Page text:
“The majority of people with PD consider fatigue, defined as diminished energy levels or increased perception of effort that is disproportionate to attempted activities, to be one of their three biggest symptomatic concerns. But despite its high prevalence and disabling nature, we know relatively little about its underlying causes,” explained lead investigator Vikas Kotagal, MD, MS, Department of Neurology,
Investigators conducted a cross-sectional study research assessment of 35 people with PD recruited from the Ann Arbor Veterans Affairs Health System, all of whom wore a 24-hour blood pressure monitor to track their blood pressure hourly while they were at home. Researchers asked participants about the presence of fatigue symptoms and grouped them into two categories: those with fatigue and those without.
The data demonstrate study participants with fatigue symptoms had lower mean DBP compared to those without fatigue. The differences were most notable in the morning.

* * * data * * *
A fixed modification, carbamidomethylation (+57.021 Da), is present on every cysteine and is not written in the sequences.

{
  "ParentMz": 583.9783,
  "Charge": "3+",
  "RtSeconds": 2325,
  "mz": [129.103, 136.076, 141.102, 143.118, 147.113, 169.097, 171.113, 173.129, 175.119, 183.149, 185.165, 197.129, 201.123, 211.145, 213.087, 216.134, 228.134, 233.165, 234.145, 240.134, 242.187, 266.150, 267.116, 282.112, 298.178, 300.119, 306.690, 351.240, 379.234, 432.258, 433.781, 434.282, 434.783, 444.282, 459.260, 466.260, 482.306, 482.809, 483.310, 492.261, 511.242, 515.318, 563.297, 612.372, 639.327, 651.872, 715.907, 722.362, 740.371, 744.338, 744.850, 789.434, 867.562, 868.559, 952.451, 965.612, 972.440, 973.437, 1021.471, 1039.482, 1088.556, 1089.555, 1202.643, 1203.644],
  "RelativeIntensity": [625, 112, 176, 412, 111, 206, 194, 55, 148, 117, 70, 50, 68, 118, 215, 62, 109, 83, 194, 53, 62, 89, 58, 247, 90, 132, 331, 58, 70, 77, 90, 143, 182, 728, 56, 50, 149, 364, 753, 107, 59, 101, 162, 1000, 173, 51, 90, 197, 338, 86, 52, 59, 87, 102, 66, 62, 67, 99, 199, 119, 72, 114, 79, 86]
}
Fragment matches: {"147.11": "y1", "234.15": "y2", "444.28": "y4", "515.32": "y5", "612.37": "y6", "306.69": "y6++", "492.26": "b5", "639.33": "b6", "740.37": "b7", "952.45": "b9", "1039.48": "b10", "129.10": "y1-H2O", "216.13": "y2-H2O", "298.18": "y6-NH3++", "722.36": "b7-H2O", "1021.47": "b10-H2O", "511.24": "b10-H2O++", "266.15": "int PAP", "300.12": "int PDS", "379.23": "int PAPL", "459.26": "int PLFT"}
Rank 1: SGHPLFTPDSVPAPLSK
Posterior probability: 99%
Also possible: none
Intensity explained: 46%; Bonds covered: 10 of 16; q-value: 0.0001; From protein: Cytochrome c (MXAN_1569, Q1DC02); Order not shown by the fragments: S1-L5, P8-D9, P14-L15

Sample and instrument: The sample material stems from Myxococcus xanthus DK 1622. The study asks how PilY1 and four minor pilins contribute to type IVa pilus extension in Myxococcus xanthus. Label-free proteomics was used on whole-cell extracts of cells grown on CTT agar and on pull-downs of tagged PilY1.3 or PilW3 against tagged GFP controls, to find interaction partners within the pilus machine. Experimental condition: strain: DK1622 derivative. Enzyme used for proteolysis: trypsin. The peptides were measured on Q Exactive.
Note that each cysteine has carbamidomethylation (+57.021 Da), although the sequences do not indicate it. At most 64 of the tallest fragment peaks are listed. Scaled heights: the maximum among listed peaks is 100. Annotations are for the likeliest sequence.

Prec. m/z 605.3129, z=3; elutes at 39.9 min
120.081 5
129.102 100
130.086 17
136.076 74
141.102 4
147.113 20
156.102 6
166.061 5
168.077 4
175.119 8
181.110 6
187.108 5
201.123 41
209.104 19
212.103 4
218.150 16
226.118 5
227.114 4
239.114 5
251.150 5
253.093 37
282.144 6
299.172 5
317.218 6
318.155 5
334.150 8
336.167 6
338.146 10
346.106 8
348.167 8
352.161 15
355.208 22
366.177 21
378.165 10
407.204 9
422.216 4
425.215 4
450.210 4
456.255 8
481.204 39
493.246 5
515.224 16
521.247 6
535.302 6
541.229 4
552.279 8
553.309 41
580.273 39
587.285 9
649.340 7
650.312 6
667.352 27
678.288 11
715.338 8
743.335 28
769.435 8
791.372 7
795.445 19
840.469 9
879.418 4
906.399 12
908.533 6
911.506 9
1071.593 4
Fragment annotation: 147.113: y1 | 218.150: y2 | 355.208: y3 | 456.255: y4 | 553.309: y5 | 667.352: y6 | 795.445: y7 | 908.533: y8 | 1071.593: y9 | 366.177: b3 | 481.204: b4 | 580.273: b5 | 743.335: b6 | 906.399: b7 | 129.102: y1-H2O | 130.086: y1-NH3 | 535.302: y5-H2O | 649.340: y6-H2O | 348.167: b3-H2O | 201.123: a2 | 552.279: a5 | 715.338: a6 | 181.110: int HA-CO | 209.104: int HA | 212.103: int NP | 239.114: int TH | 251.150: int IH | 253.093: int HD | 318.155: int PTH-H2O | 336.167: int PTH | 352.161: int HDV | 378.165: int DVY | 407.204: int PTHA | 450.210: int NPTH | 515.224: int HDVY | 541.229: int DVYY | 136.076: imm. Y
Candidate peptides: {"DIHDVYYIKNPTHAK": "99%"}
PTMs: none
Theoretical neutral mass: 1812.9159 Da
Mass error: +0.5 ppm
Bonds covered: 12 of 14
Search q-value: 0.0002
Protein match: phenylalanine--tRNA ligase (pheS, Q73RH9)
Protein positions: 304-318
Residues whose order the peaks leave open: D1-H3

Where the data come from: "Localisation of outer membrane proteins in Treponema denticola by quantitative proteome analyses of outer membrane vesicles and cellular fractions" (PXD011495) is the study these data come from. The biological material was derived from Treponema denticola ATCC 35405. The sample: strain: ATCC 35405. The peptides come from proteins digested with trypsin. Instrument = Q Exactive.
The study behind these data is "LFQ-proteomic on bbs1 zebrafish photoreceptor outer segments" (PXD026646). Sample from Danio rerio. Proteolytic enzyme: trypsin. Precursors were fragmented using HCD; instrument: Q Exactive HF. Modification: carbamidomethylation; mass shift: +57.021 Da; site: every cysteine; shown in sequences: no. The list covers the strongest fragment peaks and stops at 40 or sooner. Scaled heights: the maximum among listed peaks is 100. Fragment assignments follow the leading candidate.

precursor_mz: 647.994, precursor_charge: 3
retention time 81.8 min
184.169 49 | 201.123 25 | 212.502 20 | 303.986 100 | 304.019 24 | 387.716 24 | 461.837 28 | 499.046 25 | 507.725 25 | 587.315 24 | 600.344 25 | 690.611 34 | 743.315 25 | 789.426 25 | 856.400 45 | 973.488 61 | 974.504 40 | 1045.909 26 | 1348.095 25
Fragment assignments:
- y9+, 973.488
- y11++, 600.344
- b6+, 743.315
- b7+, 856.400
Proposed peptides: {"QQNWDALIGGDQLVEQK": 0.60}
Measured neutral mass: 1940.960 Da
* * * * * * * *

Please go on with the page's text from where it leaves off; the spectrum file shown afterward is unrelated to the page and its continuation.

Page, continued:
“This is a novel finding that we hope may open the door for new, currently untapped ways to treat fatigue symptoms in PD,” commented Dr. Kotagal. “We hope these results will help move us towards better treatments for PD fatigue. If we can design and test treatments that increase DBP without worsening the harmful cardiovascular effects of high systolic blood pressure (SBP), we may be able to improve fatigue symptoms in PD. Our data may also have implications on the off-target side effects of some classes of antihypertensive medications when used by patients with PD and fatigue.”
SBP, the top number typically given when blood pressure values are presented, is commonly used to describe people’s blood pressure because it is a good marker for atherosclerosis and cardiovascular disease. It often gets more attention than DBP, which is typically presented at the bottom. DBP gets comparatively less attention but may better reflect the type of autonomic dysfunction that is common in PD.